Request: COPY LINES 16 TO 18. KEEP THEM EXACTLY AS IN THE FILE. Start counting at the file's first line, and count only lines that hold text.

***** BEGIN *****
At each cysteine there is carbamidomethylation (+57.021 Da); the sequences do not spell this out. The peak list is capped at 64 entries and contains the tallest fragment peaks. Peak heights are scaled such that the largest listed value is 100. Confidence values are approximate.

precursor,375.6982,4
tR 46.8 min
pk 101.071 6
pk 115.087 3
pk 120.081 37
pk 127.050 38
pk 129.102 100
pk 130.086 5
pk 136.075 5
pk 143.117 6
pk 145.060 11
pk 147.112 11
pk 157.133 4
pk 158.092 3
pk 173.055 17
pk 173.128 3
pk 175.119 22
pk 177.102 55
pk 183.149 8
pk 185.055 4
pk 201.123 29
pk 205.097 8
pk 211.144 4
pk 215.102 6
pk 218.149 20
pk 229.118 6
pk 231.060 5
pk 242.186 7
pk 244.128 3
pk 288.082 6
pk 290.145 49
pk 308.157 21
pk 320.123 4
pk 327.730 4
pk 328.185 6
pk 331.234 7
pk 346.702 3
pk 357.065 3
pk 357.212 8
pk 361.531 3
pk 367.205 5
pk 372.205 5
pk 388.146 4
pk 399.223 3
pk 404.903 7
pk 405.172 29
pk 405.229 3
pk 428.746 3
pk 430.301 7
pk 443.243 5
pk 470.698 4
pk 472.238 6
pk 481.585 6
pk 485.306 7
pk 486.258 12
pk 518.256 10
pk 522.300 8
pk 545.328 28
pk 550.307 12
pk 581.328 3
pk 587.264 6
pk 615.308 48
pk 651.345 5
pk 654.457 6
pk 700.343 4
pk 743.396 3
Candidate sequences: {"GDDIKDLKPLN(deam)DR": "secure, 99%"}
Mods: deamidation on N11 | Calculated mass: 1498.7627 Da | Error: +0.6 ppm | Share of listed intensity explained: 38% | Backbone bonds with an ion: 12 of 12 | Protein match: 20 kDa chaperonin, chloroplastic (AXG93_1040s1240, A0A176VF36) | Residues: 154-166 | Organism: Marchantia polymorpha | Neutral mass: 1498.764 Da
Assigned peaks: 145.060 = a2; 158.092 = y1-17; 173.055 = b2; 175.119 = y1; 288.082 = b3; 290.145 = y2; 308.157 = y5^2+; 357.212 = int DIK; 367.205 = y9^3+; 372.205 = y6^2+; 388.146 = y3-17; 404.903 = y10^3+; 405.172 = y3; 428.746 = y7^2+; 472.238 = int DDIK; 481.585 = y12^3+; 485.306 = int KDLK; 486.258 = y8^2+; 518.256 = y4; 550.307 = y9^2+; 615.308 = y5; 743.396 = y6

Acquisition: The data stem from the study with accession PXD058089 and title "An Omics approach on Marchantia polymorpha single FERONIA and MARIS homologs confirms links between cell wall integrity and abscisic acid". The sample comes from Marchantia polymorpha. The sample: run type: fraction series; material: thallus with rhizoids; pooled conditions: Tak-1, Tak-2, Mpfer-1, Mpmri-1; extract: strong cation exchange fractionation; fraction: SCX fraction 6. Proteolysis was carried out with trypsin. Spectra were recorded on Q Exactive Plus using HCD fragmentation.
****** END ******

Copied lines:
pk 173.055 17
pk 173.128 3
pk 175.119 22